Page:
A high water footprint is not bad per se

There is nothing wrong with a plant or a crop that uses a lot of (rain)water while it grows, with the condition that the environment in wich it grows isn’t negatively impacted. In other words: when the region has a water supply (through rain for example) that is equal to the amount consumed by the plant, there really is no problem. Problems arise when crops consume so much water that rivers, lakes or underground aquifiers run dry. A high water footprint often indicates, but not always, a high water footprint impact. Some components of the water footprint can have negative environmental impacts, but other components may be without any problem. Besides, it deserves consideration whether one has a total water footprint below or beyond one’s equal share of the available freshwater resources in the world.

Labels and impact

For consumers it would be helpful to integrate a water label in broader labels that include other issues as well, such as energy and fair trade. Ideal would be a world in which we do not need labels because we can trust that all products meet strict criteria. If a water label is considered, the question is what should be on the label. One could put the total water footprint of the product on a label, which is functional only for raising awareness among consumers, not for enabling the consumer to make a well-informed choice between two products. For supporting good product choice, one would also need to specify the green-blue-grey components and mention the degree in which the product’s water footprint relates to violation of local environmental flow requirements or ambient water quality standards. For example, three quarters of the water footprint is situated in areas where environmental flow requirements or ambient water quality standards are met, but the other quarter of the total water footprint is in areas where those norms are violated.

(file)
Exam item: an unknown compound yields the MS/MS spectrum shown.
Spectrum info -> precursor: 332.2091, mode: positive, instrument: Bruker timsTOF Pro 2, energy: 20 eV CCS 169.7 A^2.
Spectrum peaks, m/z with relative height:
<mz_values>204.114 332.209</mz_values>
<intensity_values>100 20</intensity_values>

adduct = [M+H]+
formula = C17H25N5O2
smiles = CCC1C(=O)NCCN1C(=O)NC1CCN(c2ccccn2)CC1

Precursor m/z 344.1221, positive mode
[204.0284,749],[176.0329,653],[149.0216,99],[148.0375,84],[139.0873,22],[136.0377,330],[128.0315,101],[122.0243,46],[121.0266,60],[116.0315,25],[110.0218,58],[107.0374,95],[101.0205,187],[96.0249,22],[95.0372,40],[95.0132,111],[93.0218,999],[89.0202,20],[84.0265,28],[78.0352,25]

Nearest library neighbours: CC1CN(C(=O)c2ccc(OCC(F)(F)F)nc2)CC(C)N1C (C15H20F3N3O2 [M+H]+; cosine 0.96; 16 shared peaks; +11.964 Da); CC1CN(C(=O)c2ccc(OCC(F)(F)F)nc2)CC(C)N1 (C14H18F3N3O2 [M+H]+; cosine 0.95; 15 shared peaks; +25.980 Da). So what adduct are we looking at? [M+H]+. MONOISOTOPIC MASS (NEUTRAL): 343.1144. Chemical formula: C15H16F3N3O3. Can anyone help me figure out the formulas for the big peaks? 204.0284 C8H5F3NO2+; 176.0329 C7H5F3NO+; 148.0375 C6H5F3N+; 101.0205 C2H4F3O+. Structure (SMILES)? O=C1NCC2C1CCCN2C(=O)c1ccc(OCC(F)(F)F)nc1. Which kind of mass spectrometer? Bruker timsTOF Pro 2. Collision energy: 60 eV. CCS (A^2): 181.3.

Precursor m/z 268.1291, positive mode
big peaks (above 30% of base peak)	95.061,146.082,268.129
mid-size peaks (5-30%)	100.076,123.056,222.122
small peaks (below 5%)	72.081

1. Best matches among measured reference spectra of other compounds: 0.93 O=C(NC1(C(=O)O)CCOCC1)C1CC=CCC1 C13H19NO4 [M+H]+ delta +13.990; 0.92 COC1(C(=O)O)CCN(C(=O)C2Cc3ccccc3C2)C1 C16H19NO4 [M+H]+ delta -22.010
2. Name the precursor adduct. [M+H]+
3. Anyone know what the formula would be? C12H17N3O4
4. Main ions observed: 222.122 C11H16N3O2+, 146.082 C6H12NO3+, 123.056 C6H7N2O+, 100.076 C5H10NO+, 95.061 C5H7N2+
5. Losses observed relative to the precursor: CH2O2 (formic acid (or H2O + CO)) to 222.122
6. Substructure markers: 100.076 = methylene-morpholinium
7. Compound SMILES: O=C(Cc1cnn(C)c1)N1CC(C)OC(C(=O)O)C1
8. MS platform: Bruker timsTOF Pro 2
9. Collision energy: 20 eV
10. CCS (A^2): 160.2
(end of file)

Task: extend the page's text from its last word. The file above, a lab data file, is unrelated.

So in the end, labelling of products is a partial solution at best. As a means of raising awareness it can be functional, but it is just one way of providing product transparency, restricted by the practical problem that a label can contain limited information only. Besides, real water footprint reduction will not occur just by providing information on a label.

Water footprint per kilo versus per calorie or protein

Water footprint per kilo is a dubious measurement. We eat very different quantities of food, and their concentration of useful nutrients differ widely. If we look at use of blue and green water per calorie, nuts has the lowest efficiency in water use and root crops are the best. Vegetables and meat are quite similar. Looking at blue and grey water use per protein, oil crops are best followed by milk, lamb, root crops and grain. Nuts and vegetables are the least efficient.

Isn’t it too simplistic to add all cubic metres of water used into one aggregate indicator?

The aggregate water footprint of a product, consumer or producer shows the total volume of fresh water consumed and/or polluted. It serves as a rough indicator, instrumental in awareness raising and for getting an idea of where most of the water goes. The water footprint can be presented as one aggregate number, but in fact it is a multidimensional indicator of water use, showing different sorts of water consumption and pollution.

Truncating issue

Another point of discussion is where to draw the end of a supply chain of a product. For example, does the waterfootprint of the fuel needed for transport also be incorporated? Or the waterfootprint of the truck that is used for transport? Maybe the water footprint of the driver? Some of these arguments are more valid than others but it shows that water footprint concept isn’t perfect.